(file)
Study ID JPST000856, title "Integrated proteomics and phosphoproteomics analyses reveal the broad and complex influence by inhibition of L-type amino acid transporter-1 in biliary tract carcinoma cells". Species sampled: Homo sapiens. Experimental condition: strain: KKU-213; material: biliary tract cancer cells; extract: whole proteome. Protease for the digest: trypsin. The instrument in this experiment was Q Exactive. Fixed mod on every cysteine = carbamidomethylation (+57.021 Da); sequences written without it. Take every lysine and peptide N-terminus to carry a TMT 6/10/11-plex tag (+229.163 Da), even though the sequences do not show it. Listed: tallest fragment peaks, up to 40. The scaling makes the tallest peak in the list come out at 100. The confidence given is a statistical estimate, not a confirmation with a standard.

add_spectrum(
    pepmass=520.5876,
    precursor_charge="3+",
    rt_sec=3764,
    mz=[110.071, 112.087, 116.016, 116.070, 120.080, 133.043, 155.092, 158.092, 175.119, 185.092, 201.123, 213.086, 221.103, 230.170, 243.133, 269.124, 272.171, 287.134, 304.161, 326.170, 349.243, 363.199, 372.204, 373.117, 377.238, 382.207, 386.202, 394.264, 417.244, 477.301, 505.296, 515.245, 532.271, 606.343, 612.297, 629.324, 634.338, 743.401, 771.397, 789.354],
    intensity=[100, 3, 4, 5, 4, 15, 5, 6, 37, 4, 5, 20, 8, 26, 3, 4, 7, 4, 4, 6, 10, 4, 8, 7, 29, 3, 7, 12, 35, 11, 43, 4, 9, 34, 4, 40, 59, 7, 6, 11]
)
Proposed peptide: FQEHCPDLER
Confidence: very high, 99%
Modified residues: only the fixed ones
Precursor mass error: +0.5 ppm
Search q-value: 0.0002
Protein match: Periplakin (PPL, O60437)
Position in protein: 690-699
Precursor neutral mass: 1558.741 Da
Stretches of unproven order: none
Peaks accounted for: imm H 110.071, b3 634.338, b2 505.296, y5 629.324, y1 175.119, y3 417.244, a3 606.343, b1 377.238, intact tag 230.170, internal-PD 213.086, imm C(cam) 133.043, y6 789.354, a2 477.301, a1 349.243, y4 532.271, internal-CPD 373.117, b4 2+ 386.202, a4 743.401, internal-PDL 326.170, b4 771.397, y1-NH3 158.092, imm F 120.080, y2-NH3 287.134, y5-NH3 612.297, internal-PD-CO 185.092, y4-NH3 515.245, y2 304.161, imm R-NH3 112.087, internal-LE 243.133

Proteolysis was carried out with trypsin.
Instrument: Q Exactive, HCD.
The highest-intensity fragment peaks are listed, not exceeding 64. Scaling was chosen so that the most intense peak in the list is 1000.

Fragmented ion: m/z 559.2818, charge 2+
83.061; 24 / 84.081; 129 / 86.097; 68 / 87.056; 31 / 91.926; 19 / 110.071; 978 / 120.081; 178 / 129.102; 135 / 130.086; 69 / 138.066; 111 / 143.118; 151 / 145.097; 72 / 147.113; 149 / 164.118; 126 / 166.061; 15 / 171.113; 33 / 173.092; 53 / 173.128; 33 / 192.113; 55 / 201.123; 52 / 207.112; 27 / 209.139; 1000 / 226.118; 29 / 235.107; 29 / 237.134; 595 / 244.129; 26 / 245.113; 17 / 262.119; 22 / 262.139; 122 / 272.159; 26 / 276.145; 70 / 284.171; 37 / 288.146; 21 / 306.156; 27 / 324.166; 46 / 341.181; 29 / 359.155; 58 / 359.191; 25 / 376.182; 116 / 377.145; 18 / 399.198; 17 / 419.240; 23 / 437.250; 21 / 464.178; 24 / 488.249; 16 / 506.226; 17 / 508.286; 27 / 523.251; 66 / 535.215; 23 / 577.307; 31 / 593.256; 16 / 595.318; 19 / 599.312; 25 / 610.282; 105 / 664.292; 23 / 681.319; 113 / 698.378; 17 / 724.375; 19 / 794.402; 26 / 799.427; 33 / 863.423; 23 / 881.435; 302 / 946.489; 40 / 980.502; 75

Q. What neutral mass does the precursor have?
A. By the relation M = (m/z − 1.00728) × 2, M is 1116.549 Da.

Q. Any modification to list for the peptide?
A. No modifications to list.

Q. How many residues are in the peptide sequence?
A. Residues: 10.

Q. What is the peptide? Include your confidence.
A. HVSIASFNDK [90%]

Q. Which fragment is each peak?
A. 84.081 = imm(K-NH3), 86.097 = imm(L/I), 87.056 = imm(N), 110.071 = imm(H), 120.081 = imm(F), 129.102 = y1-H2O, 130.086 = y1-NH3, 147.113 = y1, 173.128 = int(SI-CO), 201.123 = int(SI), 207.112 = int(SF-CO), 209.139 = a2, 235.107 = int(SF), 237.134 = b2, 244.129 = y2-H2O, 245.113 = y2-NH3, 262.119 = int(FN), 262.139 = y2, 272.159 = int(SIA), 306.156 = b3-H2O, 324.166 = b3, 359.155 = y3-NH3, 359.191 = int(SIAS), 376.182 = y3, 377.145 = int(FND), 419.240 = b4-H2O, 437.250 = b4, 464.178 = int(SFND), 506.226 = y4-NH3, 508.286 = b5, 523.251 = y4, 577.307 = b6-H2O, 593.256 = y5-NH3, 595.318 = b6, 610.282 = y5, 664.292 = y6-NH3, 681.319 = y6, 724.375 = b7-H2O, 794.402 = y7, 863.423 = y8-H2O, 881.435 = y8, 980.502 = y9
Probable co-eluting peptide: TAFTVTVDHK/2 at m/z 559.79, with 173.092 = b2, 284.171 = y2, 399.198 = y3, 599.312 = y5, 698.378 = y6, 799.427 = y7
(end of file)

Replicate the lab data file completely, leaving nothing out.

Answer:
Study ID JPST000856, title "Integrated proteomics and phosphoproteomics analyses reveal the broad and complex influence by inhibition of L-type amino acid transporter-1 in biliary tract carcinoma cells". Species sampled: Homo sapiens. Experimental condition: strain: KKU-213; material: biliary tract cancer cells; extract: whole proteome. Protease for the digest: trypsin. The instrument in this experiment was Q Exactive. Fixed mod on every cysteine = carbamidomethylation (+57.021 Da); sequences written without it. Take every lysine and peptide N-terminus to carry a TMT 6/10/11-plex tag (+229.163 Da), even though the sequences do not show it. Listed: tallest fragment peaks, up to 40. The scaling makes the tallest peak in the list come out at 100. The confidence given is a statistical estimate, not a confirmation with a standard.

add_spectrum(
    pepmass=520.5876,
    precursor_charge="3+",
    rt_sec=3764,
    mz=[110.071, 112.087, 116.016, 116.070, 120.080, 133.043, 155.092, 158.092, 175.119, 185.092, 201.123, 213.086, 221.103, 230.170, 243.133, 269.124, 272.171, 287.134, 304.161, 326.170, 349.243, 363.199, 372.204, 373.117, 377.238, 382.207, 386.202, 394.264, 417.244, 477.301, 505.296, 515.245, 532.271, 606.343, 612.297, 629.324, 634.338, 743.401, 771.397, 789.354],
    intensity=[100, 3, 4, 5, 4, 15, 5, 6, 37, 4, 5, 20, 8, 26, 3, 4, 7, 4, 4, 6, 10, 4, 8, 7, 29, 3, 7, 12, 35, 11, 43, 4, 9, 34, 4, 40, 59, 7, 6, 11]
)
Proposed peptide: FQEHCPDLER
Confidence: very high, 99%
Modified residues: only the fixed ones
Precursor mass error: +0.5 ppm
Search q-value: 0.0002
Protein match: Periplakin (PPL, O60437)
Position in protein: 690-699
Precursor neutral mass: 1558.741 Da
Stretches of unproven order: none
Peaks accounted for: imm H 110.071, b3 634.338, b2 505.296, y5 629.324, y1 175.119, y3 417.244, a3 606.343, b1 377.238, intact tag 230.170, internal-PD 213.086, imm C(cam) 133.043, y6 789.354, a2 477.301, a1 349.243, y4 532.271, internal-CPD 373.117, b4 2+ 386.202, a4 743.401, internal-PDL 326.170, b4 771.397, y1-NH3 158.092, imm F 120.080, y2-NH3 287.134, y5-NH3 612.297, internal-PD-CO 185.092, y4-NH3 515.245, y2 304.161, imm R-NH3 112.087, internal-LE 243.133

Proteolysis was carried out with trypsin.
Instrument: Q Exactive, HCD.
The highest-intensity fragment peaks are listed, not exceeding 64. Scaling was chosen so that the most intense peak in the list is 1000.

Fragmented ion: m/z 559.2818, charge 2+
83.061; 24 / 84.081; 129 / 86.097; 68 / 87.056; 31 / 91.926; 19 / 110.071; 978 / 120.081; 178 / 129.102; 135 / 130.086; 69 / 138.066; 111 / 143.118; 151 / 145.097; 72 / 147.113; 149 / 164.118; 126 / 166.061; 15 / 171.113; 33 / 173.092; 53 / 173.128; 33 / 192.113; 55 / 201.123; 52 / 207.112; 27 / 209.139; 1000 / 226.118; 29 / 235.107; 29 / 237.134; 595 / 244.129; 26 / 245.113; 17 / 262.119; 22 / 262.139; 122 / 272.159; 26 / 276.145; 70 / 284.171; 37 / 288.146; 21 / 306.156; 27 / 324.166; 46 / 341.181; 29 / 359.155; 58 / 359.191; 25 / 376.182; 116 / 377.145; 18 / 399.198; 17 / 419.240; 23 / 437.250; 21 / 464.178; 24 / 488.249; 16 / 506.226; 17 / 508.286; 27 / 523.251; 66 / 535.215; 23 / 577.307; 31 / 593.256; 16 / 595.318; 19 / 599.312; 25 / 610.282; 105 / 664.292; 23 / 681.319; 113 / 698.378; 17 / 724.375; 19 / 794.402; 26 / 799.427; 33 / 863.423; 23 / 881.435; 302 / 946.489; 40 / 980.502; 75

Q. What neutral mass does the precursor have?
A. By the relation M = (m/z − 1.00728) × 2, M is 1116.549 Da.

Q. Any modification to list for the peptide?
A. No modifications to list.

Q. How many residues are in the peptide sequence?
A. Residues: 10.

Q. What is the peptide? Include your confidence.
A. HVSIASFNDK [90%]

Q. Which fragment is each peak?
A. 84.081 = imm(K-NH3), 86.097 = imm(L/I), 87.056 = imm(N), 110.071 = imm(H), 120.081 = imm(F), 129.102 = y1-H2O, 130.086 = y1-NH3, 147.113 = y1, 173.128 = int(SI-CO), 201.123 = int(SI), 207.112 = int(SF-CO), 209.139 = a2, 235.107 = int(SF), 237.134 = b2, 244.129 = y2-H2O, 245.113 = y2-NH3, 262.119 = int(FN), 262.139 = y2, 272.159 = int(SIA), 306.156 = b3-H2O, 324.166 = b3, 359.155 = y3-NH3, 359.191 = int(SIAS), 376.182 = y3, 377.145 = int(FND), 419.240 = b4-H2O, 437.250 = b4, 464.178 = int(SFND), 506.226 = y4-NH3, 508.286 = b5, 523.251 = y4, 577.307 = b6-H2O, 593.256 = y5-NH3, 595.318 = b6, 610.282 = y5, 664.292 = y6-NH3, 681.319 = y6, 724.375 = b7-H2O, 794.402 = y7, 863.423 = y8-H2O, 881.435 = y8, 980.502 = y9
Probable co-eluting peptide: TAFTVTVDHK/2 at m/z 559.79, with 173.092 = b2, 284.171 = y2, 399.198 = y3, 599.312 = y5, 698.378 = y6, 799.427 = y7